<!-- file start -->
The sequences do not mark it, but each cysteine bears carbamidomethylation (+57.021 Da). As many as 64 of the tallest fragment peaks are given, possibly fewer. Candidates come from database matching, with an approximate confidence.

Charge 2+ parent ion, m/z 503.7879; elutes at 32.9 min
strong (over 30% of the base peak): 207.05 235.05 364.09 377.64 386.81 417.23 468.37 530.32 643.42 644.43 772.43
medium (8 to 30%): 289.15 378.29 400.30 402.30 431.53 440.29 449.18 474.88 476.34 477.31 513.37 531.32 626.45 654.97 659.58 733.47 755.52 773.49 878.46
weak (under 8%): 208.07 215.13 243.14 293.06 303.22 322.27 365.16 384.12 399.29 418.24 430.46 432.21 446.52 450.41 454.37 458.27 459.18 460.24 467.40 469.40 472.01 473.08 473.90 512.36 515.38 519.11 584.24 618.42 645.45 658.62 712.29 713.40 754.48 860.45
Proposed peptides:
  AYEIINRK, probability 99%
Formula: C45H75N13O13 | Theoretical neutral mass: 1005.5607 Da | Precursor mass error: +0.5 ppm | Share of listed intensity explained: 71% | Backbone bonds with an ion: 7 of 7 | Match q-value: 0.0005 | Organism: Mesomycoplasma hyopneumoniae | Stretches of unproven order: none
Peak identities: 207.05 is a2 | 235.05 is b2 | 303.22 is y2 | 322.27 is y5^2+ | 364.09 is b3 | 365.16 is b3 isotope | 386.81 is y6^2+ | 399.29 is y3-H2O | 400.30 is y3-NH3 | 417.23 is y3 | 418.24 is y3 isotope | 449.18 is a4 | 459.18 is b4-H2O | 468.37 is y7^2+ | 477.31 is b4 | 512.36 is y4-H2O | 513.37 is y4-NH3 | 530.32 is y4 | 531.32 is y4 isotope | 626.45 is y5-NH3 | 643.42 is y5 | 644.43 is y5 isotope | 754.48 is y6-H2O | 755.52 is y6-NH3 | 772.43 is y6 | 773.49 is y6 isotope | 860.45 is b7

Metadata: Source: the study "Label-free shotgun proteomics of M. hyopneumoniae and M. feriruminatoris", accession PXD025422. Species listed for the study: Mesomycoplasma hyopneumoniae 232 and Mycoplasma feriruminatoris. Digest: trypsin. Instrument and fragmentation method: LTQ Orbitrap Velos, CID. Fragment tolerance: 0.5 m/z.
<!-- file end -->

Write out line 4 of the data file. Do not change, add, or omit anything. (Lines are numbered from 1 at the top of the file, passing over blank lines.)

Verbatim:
medium (8 to 30%): 289.15 378.29 400.30 402.30 431.53 440.29 449.18 474.88 476.34 477.31 513.37 531.32 626.45 654.97 659.58 733.47 755.52 773.49 878.46